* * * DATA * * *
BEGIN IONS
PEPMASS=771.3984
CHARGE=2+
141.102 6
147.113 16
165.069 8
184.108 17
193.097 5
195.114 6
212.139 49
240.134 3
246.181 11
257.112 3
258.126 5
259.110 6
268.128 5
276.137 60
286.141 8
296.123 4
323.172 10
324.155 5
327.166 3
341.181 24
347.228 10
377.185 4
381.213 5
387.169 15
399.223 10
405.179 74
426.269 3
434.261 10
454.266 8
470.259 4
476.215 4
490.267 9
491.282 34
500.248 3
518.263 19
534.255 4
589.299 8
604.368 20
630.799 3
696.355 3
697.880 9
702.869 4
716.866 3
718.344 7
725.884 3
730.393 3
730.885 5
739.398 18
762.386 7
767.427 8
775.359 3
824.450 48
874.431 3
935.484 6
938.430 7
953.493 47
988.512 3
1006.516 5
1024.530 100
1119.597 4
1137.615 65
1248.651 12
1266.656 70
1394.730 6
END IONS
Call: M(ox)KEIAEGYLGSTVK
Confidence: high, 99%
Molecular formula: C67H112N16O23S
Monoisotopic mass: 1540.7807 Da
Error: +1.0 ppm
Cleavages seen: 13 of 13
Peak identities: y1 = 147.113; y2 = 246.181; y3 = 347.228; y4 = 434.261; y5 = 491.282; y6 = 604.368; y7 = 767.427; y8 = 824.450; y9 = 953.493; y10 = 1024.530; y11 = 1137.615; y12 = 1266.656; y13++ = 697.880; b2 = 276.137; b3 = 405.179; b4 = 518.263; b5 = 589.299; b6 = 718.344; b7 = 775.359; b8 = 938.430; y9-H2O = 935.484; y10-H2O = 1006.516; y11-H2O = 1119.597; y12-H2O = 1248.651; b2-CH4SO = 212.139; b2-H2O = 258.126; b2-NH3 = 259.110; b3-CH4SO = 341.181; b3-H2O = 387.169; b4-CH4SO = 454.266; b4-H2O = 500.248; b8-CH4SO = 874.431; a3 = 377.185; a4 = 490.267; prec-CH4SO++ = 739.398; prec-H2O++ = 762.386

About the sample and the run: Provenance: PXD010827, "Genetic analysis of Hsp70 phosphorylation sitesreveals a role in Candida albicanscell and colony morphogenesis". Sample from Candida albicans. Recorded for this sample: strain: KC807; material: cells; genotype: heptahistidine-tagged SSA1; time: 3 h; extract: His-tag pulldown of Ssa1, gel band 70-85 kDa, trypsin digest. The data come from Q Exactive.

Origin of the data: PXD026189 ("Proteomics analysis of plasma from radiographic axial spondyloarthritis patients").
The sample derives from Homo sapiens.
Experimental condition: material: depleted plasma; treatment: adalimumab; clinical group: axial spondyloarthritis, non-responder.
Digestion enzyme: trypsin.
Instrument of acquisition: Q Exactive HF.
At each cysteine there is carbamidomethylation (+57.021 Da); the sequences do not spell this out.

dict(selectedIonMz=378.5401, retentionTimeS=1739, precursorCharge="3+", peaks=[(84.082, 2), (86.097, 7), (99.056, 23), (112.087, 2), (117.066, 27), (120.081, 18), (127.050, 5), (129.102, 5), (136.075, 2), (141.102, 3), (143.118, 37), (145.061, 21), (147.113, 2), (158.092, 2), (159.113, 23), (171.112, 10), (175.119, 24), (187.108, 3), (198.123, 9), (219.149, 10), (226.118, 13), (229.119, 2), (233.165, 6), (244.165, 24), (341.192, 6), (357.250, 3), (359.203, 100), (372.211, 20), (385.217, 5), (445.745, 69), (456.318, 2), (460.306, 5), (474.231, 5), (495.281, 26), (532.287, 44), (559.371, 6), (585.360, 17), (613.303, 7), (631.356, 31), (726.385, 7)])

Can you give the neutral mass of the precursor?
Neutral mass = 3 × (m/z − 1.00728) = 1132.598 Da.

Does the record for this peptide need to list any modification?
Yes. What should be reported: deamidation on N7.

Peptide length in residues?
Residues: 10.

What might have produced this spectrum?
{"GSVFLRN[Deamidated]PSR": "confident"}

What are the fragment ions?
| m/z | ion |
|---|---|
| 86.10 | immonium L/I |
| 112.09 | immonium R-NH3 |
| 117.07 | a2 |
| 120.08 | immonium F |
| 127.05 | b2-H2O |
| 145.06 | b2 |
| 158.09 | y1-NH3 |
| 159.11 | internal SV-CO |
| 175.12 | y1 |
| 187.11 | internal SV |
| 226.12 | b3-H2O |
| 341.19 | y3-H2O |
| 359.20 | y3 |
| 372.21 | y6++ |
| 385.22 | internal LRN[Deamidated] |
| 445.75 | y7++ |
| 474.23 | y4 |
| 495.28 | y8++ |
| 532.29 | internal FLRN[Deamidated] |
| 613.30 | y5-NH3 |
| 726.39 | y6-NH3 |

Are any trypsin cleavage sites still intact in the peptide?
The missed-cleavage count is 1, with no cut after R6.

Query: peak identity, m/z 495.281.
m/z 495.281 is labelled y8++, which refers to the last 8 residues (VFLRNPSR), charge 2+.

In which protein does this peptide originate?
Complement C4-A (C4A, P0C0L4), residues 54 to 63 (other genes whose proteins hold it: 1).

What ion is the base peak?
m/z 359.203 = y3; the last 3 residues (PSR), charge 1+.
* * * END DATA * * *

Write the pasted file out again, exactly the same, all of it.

BEGIN IONS
PEPMASS=771.3984
CHARGE=2+
141.102 6
147.113 16
165.069 8
184.108 17
193.097 5
195.114 6
212.139 49
240.134 3
246.181 11
257.112 3
258.126 5
259.110 6
268.128 5
276.137 60
286.141 8
296.123 4
323.172 10
324.155 5
327.166 3
341.181 24
347.228 10
377.185 4
381.213 5
387.169 15
399.223 10
405.179 74
426.269 3
434.261 10
454.266 8
470.259 4
476.215 4
490.267 9
491.282 34
500.248 3
518.263 19
534.255 4
589.299 8
604.368 20
630.799 3
696.355 3
697.880 9
702.869 4
716.866 3
718.344 7
725.884 3
730.393 3
730.885 5
739.398 18
762.386 7
767.427 8
775.359 3
824.450 48
874.431 3
935.484 6
938.430 7
953.493 47
988.512 3
1006.516 5
1024.530 100
1119.597 4
1137.615 65
1248.651 12
1266.656 70
1394.730 6
END IONS
Call: M(ox)KEIAEGYLGSTVK
Confidence: high, 99%
Molecular formula: C67H112N16O23S
Monoisotopic mass: 1540.7807 Da
Error: +1.0 ppm
Cleavages seen: 13 of 13
Peak identities: y1 = 147.113; y2 = 246.181; y3 = 347.228; y4 = 434.261; y5 = 491.282; y6 = 604.368; y7 = 767.427; y8 = 824.450; y9 = 953.493; y10 = 1024.530; y11 = 1137.615; y12 = 1266.656; y13++ = 697.880; b2 = 276.137; b3 = 405.179; b4 = 518.263; b5 = 589.299; b6 = 718.344; b7 = 775.359; b8 = 938.430; y9-H2O = 935.484; y10-H2O = 1006.516; y11-H2O = 1119.597; y12-H2O = 1248.651; b2-CH4SO = 212.139; b2-H2O = 258.126; b2-NH3 = 259.110; b3-CH4SO = 341.181; b3-H2O = 387.169; b4-CH4SO = 454.266; b4-H2O = 500.248; b8-CH4SO = 874.431; a3 = 377.185; a4 = 490.267; prec-CH4SO++ = 739.398; prec-H2O++ = 762.386

About the sample and the run: Provenance: PXD010827, "Genetic analysis of Hsp70 phosphorylation sitesreveals a role in Candida albicanscell and colony morphogenesis". Sample from Candida albicans. Recorded for this sample: strain: KC807; material: cells; genotype: heptahistidine-tagged SSA1; time: 3 h; extract: His-tag pulldown of Ssa1, gel band 70-85 kDa, trypsin digest. The data come from Q Exactive.

Origin of the data: PXD026189 ("Proteomics analysis of plasma from radiographic axial spondyloarthritis patients").
The sample derives from Homo sapiens.
Experimental condition: material: depleted plasma; treatment: adalimumab; clinical group: axial spondyloarthritis, non-responder.
Digestion enzyme: trypsin.
Instrument of acquisition: Q Exactive HF.
At each cysteine there is carbamidomethylation (+57.021 Da); the sequences do not spell this out.

dict(selectedIonMz=378.5401, retentionTimeS=1739, precursorCharge="3+", peaks=[(84.082, 2), (86.097, 7), (99.056, 23), (112.087, 2), (117.066, 27), (120.081, 18), (127.050, 5), (129.102, 5), (136.075, 2), (141.102, 3), (143.118, 37), (145.061, 21), (147.113, 2), (158.092, 2), (159.113, 23), (171.112, 10), (175.119, 24), (187.108, 3), (198.123, 9), (219.149, 10), (226.118, 13), (229.119, 2), (233.165, 6), (244.165, 24), (341.192, 6), (357.250, 3), (359.203, 100), (372.211, 20), (385.217, 5), (445.745, 69), (456.318, 2), (460.306, 5), (474.231, 5), (495.281, 26), (532.287, 44), (559.371, 6), (585.360, 17), (613.303, 7), (631.356, 31), (726.385, 7)])

Can you give the neutral mass of the precursor?
Neutral mass = 3 × (m/z − 1.00728) = 1132.598 Da.

Does the record for this peptide need to list any modification?
Yes. What should be reported: deamidation on N7.

Peptide length in residues?
Residues: 10.

What might have produced this spectrum?
{"GSVFLRN[Deamidated]PSR": "confident"}

What are the fragment ions?
| m/z | ion |
|---|---|
| 86.10 | immonium L/I |
| 112.09 | immonium R-NH3 |
| 117.07 | a2 |
| 120.08 | immonium F |
| 127.05 | b2-H2O |
| 145.06 | b2 |
| 158.09 | y1-NH3 |
| 159.11 | internal SV-CO |
| 175.12 | y1 |
| 187.11 | internal SV |
| 226.12 | b3-H2O |
| 341.19 | y3-H2O |
| 359.20 | y3 |
| 372.21 | y6++ |
| 385.22 | internal LRN[Deamidated] |
| 445.75 | y7++ |
| 474.23 | y4 |
| 495.28 | y8++ |
| 532.29 | internal FLRN[Deamidated] |
| 613.30 | y5-NH3 |
| 726.39 | y6-NH3 |

Are any trypsin cleavage sites still intact in the peptide?
The missed-cleavage count is 1, with no cut after R6.

Query: peak identity, m/z 495.281.
m/z 495.281 is labelled y8++, which refers to the last 8 residues (VFLRNPSR), charge 2+.

In which protein does this peptide originate?
Complement C4-A (C4A, P0C0L4), residues 54 to 63 (other genes whose proteins hold it: 1).

What ion is the base peak?
m/z 359.203 = y3; the last 3 residues (PSR), charge 1+.